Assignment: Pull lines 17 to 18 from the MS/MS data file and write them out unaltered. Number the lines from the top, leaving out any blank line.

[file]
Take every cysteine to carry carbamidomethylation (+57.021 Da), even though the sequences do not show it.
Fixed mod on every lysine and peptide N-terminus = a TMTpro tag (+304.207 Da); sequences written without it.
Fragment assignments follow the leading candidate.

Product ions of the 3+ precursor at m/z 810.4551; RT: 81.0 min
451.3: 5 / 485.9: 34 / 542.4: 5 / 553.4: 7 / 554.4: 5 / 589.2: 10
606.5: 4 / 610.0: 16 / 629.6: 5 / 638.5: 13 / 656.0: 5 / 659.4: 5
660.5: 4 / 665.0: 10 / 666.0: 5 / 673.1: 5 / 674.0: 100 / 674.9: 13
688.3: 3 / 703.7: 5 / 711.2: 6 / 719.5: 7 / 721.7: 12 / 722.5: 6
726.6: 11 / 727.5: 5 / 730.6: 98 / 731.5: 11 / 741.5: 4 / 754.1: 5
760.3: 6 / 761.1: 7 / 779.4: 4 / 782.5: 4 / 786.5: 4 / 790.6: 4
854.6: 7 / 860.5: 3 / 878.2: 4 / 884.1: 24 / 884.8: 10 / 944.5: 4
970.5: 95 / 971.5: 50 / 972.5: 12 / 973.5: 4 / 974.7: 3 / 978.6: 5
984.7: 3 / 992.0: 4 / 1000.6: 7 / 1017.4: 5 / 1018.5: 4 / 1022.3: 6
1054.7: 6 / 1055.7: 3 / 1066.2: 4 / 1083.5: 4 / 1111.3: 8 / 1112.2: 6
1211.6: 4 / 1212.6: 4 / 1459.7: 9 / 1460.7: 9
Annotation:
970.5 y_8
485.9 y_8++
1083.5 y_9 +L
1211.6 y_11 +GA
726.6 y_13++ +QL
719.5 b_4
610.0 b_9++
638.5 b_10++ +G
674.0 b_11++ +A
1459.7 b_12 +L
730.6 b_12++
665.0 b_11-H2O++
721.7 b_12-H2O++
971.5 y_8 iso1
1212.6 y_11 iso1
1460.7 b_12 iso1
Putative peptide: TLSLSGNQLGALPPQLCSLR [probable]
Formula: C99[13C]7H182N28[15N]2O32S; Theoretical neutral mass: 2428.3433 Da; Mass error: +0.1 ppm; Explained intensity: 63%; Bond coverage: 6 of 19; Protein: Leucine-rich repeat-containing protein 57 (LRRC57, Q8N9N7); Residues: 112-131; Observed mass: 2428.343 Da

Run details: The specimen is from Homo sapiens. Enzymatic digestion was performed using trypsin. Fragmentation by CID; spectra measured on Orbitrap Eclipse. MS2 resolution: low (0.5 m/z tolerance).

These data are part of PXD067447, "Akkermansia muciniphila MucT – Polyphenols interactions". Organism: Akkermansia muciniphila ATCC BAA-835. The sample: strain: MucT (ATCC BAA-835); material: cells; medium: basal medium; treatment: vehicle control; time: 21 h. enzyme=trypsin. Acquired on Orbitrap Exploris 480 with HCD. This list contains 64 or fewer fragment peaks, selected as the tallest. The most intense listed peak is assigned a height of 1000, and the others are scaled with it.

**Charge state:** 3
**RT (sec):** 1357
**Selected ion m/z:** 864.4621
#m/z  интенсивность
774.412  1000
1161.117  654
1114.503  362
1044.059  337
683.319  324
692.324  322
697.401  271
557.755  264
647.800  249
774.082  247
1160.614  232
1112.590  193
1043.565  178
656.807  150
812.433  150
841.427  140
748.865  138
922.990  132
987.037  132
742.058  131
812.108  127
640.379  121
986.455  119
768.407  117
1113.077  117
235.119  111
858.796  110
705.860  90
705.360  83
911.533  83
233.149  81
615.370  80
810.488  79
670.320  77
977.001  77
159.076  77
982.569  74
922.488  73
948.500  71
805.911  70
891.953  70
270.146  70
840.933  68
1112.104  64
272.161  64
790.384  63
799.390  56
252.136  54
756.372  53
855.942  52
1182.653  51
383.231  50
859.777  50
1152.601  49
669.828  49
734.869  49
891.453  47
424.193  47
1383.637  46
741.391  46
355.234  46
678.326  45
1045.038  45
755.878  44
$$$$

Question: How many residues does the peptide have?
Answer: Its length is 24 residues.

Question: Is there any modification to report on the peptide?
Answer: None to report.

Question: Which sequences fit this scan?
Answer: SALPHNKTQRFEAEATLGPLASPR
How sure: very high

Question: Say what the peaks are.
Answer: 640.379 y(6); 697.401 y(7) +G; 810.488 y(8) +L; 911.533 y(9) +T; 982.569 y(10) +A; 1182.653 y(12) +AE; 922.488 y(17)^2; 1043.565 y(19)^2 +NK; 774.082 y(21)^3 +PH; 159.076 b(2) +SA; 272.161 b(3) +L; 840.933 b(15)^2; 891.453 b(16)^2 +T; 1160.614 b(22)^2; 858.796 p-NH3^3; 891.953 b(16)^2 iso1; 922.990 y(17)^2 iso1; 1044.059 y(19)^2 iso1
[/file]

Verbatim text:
970.5 y_8
485.9 y_8++